Right away then, we run into one of the problems of the living practice: that of learning when one's efforts are well-directed and sustainable, and/or when they simply spring forth from the usual habitual attachments to our own ego and/or when they are futile. It would be a mistake to suppose that mere good will, by itself, can guarantee that all our efforts will end in a worthy result. Serious mistakes can be made, along with serious wastes of time and resources, even with the greatest of good intentions. For this reason, humility and docile acceptance of sound advice are very necessary in the true bringing of life to our practice. Though spiritual direction may not be necessary in the ordinary life of performing Aikido waza over and over again, and though an ordinary aikidoka may be able to get along to some extent without it (many have to!), spiritual direction becomes a necessity for anyone who is trying to deepen his/her practice -- to any person trying to live a true or complete Way. Hence, the traditional importance of having an experienced practitioner -- one already in possession of a living Way -- to guide us and/or to detect in us misplaced zeal and/or wrong-headed effort. Such a guide -- such a spiritual father or spiritual mother -- was traditionally always listened to and even obeyed, especially when he/she cautions against the use of certain methods and practices, which he/she sees to be out of place and harmful in a particular case, or when he/she declines to accept certain "experiences" as evidence of progress. When one follows sound spiritual direction, a little effort goes a long way. Spiritual fathers and spiritual mothers can always see us, even when we cannot see ourselves. For this reason, their importance should not be underplayed.

The work of a spiritual father or a spiritual mother is not so much one of transmission. We do not go to them to receive something that they have and that we would like them to give to us. Rather their role is centered on showing us how to recognize ourselves. In our relationship with them, we come to hone our skills in patience and in humility, and thereby we come to develop the capacity to gain insight into our own spiritual difficulties. Through our interactions with them, through our intimacy with them, we come to gain skill in removing or in purifying from ourselves the obstacles that keep us from having a living practice. These obstacles may have very deep roots in our character. In fact, one lifetime, for some of us, may be barely enough time to remove them. Many of us, those who up to now have gotten through life on our confidence, our strength, our ingenuity, and our intelligence, tend to imagine that we can quite easily learn, by our own cleverness, the "tricks" of the spiritual life. For those of us like this, one lifetime may not be enough time to realize there are no "tricks" to gaining a living practice.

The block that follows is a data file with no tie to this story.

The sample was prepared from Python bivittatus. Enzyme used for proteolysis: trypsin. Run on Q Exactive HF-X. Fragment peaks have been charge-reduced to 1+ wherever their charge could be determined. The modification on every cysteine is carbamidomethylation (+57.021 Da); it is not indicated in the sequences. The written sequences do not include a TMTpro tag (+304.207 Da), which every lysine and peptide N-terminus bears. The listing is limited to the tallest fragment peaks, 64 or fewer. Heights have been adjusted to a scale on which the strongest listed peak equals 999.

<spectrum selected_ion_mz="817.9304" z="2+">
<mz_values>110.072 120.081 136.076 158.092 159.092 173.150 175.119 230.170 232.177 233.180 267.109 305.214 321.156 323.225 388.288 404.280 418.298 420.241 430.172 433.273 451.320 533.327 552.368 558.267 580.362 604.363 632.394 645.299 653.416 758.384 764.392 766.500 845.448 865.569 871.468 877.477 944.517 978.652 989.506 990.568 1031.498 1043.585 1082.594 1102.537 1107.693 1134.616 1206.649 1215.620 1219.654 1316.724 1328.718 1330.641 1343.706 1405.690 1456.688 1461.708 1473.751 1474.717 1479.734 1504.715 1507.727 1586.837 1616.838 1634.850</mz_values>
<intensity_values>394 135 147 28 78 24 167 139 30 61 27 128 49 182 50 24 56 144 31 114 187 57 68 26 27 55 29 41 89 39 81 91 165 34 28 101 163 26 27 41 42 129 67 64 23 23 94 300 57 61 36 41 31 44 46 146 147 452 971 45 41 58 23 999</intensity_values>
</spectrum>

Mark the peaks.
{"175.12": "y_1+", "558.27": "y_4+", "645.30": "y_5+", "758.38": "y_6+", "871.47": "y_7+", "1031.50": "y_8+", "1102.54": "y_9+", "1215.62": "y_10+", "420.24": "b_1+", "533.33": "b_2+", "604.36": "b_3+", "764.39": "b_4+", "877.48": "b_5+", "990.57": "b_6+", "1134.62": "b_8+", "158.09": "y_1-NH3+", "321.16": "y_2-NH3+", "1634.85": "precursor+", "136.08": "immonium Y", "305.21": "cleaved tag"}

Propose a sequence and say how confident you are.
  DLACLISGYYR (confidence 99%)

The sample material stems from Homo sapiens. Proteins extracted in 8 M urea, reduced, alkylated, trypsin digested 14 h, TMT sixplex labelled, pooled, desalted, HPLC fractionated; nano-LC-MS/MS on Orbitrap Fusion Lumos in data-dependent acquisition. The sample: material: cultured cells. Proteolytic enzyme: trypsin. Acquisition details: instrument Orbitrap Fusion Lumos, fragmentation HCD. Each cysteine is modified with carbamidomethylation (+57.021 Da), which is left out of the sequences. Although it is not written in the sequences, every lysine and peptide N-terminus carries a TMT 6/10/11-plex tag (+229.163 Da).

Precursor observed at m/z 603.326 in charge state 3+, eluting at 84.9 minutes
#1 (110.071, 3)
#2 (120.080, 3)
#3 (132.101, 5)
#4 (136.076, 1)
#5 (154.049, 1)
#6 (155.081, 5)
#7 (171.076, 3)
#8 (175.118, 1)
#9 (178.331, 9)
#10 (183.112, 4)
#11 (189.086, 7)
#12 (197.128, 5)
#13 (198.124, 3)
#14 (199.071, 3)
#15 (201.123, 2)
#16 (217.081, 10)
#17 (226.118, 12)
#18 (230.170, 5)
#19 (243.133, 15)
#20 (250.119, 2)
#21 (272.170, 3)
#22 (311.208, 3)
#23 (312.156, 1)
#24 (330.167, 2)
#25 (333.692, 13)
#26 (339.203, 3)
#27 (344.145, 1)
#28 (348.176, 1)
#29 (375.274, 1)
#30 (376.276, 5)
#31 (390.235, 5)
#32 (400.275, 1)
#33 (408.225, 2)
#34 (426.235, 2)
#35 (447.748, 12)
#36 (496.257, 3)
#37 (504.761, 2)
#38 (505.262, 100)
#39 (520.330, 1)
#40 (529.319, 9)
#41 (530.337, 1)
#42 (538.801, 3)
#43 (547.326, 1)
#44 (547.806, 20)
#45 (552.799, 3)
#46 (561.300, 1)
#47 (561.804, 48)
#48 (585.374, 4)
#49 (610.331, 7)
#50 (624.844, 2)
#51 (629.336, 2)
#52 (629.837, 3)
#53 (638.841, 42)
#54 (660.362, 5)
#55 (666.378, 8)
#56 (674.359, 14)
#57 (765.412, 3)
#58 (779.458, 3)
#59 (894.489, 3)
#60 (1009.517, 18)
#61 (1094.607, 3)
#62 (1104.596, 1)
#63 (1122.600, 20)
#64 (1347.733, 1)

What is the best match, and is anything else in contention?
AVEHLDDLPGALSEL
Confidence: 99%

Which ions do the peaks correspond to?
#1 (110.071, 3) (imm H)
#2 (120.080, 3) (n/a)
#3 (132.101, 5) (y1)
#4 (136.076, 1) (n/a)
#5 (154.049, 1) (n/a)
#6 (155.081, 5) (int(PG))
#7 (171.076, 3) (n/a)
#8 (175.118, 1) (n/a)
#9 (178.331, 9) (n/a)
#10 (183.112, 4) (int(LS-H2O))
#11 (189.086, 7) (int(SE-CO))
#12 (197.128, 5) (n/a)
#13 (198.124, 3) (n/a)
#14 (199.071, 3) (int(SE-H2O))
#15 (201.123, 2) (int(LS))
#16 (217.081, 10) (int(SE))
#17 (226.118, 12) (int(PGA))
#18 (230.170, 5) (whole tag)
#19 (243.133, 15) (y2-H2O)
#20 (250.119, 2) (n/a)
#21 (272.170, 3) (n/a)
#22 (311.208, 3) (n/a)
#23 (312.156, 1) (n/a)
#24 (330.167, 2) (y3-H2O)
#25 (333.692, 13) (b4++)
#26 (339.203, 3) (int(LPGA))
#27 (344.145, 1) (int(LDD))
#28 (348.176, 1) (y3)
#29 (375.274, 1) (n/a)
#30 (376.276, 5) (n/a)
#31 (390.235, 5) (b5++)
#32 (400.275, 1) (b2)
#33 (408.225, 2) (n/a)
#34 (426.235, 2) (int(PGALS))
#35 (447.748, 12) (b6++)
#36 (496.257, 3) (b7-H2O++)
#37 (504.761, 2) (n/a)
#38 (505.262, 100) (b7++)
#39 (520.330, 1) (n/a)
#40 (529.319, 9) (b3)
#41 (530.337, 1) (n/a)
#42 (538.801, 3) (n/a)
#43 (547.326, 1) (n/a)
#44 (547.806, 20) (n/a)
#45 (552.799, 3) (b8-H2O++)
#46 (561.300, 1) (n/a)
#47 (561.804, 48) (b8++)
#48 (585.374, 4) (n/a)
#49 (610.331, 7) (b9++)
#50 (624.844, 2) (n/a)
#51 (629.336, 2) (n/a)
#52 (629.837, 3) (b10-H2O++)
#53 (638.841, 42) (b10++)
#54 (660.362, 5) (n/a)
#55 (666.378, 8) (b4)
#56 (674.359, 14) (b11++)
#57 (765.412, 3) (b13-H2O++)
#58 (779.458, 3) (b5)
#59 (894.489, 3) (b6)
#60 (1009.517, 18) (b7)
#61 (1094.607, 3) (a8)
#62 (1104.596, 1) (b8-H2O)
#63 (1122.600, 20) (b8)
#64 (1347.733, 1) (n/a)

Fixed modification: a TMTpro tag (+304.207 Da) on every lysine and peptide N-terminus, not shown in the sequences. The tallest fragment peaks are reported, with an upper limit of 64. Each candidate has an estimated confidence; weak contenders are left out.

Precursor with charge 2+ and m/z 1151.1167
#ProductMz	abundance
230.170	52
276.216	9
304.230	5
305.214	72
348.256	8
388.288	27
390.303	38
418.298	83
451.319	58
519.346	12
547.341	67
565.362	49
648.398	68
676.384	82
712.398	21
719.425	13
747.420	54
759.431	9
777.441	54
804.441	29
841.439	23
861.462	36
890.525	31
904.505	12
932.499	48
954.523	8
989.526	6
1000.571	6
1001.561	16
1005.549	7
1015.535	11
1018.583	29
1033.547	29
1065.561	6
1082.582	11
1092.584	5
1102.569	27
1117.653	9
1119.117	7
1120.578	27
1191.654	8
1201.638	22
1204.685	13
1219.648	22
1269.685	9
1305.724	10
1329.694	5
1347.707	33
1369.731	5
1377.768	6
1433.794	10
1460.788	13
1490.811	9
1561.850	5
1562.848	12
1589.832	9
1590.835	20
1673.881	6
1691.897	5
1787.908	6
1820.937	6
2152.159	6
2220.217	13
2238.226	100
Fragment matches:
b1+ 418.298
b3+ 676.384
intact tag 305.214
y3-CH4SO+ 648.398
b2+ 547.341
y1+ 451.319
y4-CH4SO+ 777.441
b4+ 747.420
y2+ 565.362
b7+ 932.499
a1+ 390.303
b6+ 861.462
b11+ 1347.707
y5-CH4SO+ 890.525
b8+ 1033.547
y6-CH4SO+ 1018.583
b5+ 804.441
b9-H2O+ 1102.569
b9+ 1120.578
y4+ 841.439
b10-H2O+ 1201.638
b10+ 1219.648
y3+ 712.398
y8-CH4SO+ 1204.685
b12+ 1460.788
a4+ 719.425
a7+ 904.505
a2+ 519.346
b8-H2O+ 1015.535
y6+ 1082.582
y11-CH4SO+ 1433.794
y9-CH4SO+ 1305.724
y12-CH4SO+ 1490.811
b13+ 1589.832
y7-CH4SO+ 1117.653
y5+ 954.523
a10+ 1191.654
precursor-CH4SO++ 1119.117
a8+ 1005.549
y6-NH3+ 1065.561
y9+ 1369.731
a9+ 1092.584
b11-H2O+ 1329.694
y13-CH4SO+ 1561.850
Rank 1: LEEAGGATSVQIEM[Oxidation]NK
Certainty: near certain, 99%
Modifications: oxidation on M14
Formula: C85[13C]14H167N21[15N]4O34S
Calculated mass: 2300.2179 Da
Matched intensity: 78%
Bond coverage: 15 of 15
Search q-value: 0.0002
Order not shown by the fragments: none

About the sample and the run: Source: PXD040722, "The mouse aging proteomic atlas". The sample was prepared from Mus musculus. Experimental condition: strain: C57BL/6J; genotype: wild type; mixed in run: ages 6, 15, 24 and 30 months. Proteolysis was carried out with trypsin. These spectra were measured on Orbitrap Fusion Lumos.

Seeking to discover special "gimmicks" is to be resistant toward the True Path -- which is marked more by doubt than by self-confidence. We cannot face the difficulties of a living practice successfully until we are perfectly content to be a beginner and really experience ourselves as one who knows little or nothing, and has a great need to learn the bare rudiments. For those of us that feel or think we "know" from the beginning (which is any time prior to having a living practice), very often, in fact, we will never come to know anything. In the attempts to hide from ourselves the sham of our practice, in our attempts to fruitlessly connect one delusion after another to the delusion of "knowing," we distance ourselves from truth and from reality. Yet, truth and reality are the very soil of the living Way. When we realize that we have imprisoned ourselves in a space-time of fantasy, when we realize that against our best intentions, and in spite of every one of our efforts to the contrary, we have forever robbed ourselves of having a living practice, acedia, which is that thing that follows the enthusiasm of pride and spiritual vanity, is our tomb. Though things are here dim, all is not lost. From darkness comes light, and thus from this death, through a long course in humility and compunction, we can be reborn in the light -- if we but realize the importance of being a beginner.

David M. Valadez
Visit our web site for articles and videos. Senshin Center - A Place for Traditional Martial Arts in Santa Barbara.